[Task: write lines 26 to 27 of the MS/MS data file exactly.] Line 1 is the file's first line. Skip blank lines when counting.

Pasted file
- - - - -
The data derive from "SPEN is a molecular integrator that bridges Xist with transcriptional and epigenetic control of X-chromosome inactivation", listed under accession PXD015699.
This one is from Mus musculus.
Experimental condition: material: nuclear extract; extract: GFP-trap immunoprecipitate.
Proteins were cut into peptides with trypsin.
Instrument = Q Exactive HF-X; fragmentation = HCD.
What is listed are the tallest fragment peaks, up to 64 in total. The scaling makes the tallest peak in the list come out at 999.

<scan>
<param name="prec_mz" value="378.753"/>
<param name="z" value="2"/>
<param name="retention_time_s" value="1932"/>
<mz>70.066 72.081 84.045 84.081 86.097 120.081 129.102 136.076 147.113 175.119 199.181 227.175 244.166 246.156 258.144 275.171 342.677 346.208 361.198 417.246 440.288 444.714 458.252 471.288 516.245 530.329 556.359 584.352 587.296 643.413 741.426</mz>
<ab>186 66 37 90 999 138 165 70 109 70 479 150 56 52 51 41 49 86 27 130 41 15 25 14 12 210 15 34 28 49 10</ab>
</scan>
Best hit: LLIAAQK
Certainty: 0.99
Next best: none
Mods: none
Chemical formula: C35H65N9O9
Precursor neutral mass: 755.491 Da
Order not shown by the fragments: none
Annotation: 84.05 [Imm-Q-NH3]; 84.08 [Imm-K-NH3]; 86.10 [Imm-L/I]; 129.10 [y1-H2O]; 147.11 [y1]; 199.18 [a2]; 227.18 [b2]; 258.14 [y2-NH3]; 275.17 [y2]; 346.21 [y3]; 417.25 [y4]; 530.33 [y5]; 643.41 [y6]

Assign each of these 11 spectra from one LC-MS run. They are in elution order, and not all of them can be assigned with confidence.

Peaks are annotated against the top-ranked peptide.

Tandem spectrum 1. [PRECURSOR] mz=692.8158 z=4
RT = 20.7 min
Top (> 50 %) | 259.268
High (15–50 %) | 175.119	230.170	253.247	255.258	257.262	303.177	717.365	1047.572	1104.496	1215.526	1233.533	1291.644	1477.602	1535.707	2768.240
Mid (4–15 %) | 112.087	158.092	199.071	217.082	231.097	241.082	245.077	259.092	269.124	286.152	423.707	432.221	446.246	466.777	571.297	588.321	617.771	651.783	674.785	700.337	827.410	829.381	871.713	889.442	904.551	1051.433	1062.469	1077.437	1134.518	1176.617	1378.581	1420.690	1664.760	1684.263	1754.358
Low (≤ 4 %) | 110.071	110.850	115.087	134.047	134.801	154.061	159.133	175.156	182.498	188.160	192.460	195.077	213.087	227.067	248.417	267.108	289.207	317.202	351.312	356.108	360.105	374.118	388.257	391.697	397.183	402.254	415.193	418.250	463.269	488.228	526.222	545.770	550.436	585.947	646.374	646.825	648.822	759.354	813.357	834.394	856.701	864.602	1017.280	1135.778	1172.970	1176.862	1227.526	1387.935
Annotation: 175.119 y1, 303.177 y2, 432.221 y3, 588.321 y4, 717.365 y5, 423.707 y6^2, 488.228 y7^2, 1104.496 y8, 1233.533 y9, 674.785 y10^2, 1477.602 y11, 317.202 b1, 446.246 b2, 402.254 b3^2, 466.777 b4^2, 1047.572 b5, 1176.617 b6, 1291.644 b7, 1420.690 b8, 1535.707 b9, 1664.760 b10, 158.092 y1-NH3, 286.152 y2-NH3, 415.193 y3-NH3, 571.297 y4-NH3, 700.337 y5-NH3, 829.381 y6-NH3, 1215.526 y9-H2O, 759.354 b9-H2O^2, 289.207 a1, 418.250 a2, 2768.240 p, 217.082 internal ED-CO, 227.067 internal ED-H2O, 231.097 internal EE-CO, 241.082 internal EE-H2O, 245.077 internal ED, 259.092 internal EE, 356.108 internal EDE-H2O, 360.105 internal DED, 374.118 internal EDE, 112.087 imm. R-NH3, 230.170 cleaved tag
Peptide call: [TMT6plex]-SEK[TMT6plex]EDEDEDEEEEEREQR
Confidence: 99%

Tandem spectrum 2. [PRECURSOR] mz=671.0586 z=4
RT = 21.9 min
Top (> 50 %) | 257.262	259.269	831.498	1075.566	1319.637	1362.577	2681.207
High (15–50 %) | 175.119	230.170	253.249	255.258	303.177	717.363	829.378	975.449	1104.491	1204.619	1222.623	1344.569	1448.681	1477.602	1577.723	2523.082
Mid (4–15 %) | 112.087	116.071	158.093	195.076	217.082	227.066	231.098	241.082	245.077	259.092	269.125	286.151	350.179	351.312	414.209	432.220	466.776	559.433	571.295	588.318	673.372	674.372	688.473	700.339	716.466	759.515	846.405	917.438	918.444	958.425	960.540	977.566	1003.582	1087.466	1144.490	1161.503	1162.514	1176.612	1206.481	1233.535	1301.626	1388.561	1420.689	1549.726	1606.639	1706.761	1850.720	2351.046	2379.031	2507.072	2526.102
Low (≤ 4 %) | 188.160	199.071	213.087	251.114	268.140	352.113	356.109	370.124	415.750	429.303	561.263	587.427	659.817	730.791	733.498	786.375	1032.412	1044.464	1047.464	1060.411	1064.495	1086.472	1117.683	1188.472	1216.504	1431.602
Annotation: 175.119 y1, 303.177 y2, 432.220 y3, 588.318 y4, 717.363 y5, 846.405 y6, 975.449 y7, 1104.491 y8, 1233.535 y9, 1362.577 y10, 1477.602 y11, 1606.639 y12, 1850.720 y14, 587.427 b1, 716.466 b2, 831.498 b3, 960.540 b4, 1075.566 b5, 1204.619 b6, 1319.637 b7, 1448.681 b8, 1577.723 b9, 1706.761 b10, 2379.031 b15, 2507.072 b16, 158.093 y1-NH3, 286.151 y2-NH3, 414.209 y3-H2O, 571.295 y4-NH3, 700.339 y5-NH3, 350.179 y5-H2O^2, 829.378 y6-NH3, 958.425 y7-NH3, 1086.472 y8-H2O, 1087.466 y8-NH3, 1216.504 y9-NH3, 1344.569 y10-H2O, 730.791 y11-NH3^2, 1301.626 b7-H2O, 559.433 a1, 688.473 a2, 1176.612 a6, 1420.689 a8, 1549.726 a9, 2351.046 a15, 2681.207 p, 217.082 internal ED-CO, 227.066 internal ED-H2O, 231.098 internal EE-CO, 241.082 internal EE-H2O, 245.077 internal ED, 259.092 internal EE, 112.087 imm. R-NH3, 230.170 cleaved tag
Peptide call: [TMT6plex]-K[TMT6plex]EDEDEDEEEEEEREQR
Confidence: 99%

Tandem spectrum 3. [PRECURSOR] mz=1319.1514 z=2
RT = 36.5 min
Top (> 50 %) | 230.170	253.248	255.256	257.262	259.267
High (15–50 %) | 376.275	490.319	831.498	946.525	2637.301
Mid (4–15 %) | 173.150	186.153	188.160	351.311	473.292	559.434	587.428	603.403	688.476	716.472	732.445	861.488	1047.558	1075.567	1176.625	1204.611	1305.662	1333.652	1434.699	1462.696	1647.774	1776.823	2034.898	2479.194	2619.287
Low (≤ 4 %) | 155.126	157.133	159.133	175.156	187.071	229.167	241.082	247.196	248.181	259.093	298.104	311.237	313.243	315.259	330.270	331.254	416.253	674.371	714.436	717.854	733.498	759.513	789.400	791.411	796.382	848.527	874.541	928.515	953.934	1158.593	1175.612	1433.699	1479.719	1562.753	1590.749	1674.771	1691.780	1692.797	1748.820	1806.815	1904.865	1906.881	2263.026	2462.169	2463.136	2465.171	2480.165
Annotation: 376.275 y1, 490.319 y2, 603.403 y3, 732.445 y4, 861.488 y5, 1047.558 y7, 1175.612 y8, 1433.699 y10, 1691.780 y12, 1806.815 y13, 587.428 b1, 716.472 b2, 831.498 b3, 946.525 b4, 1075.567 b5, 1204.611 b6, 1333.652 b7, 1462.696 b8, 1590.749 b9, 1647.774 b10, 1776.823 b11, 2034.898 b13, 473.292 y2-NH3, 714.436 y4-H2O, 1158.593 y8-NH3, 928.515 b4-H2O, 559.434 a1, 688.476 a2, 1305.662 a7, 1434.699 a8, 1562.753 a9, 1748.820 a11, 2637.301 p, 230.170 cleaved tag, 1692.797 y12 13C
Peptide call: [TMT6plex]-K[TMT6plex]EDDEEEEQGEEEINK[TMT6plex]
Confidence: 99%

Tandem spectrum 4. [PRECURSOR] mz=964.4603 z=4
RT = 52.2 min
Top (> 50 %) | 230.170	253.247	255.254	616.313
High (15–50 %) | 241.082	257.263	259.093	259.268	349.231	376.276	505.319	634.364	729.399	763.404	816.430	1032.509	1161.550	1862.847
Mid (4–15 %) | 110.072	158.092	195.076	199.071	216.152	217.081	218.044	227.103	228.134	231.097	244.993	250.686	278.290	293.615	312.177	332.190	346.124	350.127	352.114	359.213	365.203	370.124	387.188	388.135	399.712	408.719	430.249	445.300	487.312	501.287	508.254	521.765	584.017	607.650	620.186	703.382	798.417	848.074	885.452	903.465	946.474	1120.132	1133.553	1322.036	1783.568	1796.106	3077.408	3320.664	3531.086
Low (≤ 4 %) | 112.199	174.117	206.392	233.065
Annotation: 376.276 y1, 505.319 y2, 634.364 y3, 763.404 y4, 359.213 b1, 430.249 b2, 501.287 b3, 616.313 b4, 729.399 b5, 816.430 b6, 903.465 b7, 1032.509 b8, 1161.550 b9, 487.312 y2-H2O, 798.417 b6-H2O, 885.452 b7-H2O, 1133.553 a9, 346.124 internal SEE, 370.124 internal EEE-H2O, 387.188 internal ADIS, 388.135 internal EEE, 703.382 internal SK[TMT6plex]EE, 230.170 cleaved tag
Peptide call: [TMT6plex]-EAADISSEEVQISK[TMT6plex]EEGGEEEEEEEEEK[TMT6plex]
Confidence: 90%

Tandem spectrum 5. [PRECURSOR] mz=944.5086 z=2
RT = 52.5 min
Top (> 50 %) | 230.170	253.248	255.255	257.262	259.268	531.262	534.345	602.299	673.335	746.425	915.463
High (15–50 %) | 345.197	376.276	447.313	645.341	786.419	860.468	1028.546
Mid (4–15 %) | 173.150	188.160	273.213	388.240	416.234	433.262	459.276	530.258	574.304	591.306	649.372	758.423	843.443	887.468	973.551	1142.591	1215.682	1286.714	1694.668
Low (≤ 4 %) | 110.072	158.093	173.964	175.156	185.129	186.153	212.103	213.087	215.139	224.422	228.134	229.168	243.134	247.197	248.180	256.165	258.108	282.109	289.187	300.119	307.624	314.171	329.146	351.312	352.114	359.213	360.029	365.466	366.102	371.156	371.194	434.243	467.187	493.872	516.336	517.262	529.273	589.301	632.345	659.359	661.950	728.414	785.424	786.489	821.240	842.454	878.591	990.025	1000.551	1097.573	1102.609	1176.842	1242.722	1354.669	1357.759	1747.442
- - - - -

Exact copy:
Top (> 50 %) | 259.268
High (15–50 %) | 175.119	230.170	253.247	255.258	257.262	303.177	717.365	1047.572	1104.496	1215.526	1233.533	1291.644	1477.602	1535.707	2768.240